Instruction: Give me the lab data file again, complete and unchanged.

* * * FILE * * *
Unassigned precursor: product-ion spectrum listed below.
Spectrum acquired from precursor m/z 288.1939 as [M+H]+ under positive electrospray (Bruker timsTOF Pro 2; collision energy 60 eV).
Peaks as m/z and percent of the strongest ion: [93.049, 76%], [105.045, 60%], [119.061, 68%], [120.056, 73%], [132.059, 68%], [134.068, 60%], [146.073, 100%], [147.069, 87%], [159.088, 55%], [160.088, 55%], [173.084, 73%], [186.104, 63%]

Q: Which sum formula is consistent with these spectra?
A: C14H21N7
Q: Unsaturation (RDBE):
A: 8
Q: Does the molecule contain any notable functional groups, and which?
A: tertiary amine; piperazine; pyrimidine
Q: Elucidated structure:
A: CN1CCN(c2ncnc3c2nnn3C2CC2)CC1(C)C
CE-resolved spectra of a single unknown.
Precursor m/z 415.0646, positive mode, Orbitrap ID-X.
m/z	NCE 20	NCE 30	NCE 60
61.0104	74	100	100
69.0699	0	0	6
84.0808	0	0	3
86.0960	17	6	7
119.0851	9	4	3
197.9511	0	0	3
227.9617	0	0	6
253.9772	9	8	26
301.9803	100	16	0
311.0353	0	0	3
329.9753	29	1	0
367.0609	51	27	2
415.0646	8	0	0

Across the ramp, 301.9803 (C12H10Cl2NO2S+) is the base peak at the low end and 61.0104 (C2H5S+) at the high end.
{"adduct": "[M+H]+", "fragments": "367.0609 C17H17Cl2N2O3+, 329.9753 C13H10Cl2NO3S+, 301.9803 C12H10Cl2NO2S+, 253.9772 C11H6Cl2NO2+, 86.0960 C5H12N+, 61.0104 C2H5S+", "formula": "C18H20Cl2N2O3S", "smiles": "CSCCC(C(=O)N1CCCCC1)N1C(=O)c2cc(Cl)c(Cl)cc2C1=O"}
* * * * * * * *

Unassigned precursor: product-ion spectrum listed below.
Spectrum acquired from precursor m/z 288.1939 as [M+H]+ under positive electrospray (Bruker timsTOF Pro 2; collision energy 60 eV).
Peaks as m/z and percent of the strongest ion: [93.049, 76%], [105.045, 60%], [119.061, 68%], [120.056, 73%], [132.059, 68%], [134.068, 60%], [146.073, 100%], [147.069, 87%], [159.088, 55%], [160.088, 55%], [173.084, 73%], [186.104, 63%]

Q: Which sum formula is consistent with these spectra?
A: C14H21N7
Q: Unsaturation (RDBE):
A: 8
Q: Does the molecule contain any notable functional groups, and which?
A: tertiary amine; piperazine; pyrimidine
Q: Elucidated structure:
A: CN1CCN(c2ncnc3c2nnn3C2CC2)CC1(C)C
CE-resolved spectra of a single unknown.
Precursor m/z 415.0646, positive mode, Orbitrap ID-X.
m/z	NCE 20	NCE 30	NCE 60
61.0104	74	100	100
69.0699	0	0	6
84.0808	0	0	3
86.0960	17	6	7
119.0851	9	4	3
197.9511	0	0	3
227.9617	0	0	6
253.9772	9	8	26
301.9803	100	16	0
311.0353	0	0	3
329.9753	29	1	0
367.0609	51	27	2
415.0646	8	0	0

Across the ramp, 301.9803 (C12H10Cl2NO2S+) is the base peak at the low end and 61.0104 (C2H5S+) at the high end.
{"adduct": "[M+H]+", "fragments": "367.0609 C17H17Cl2N2O3+, 329.9753 C13H10Cl2NO3S+, 301.9803 C12H10Cl2NO2S+, 253.9772 C11H6Cl2NO2+, 86.0960 C5H12N+, 61.0104 C2H5S+", "formula": "C18H20Cl2N2O3S", "smiles": "CSCCC(C(=O)N1CCCCC1)N1C(=O)c2cc(Cl)c(Cl)cc2C1=O"}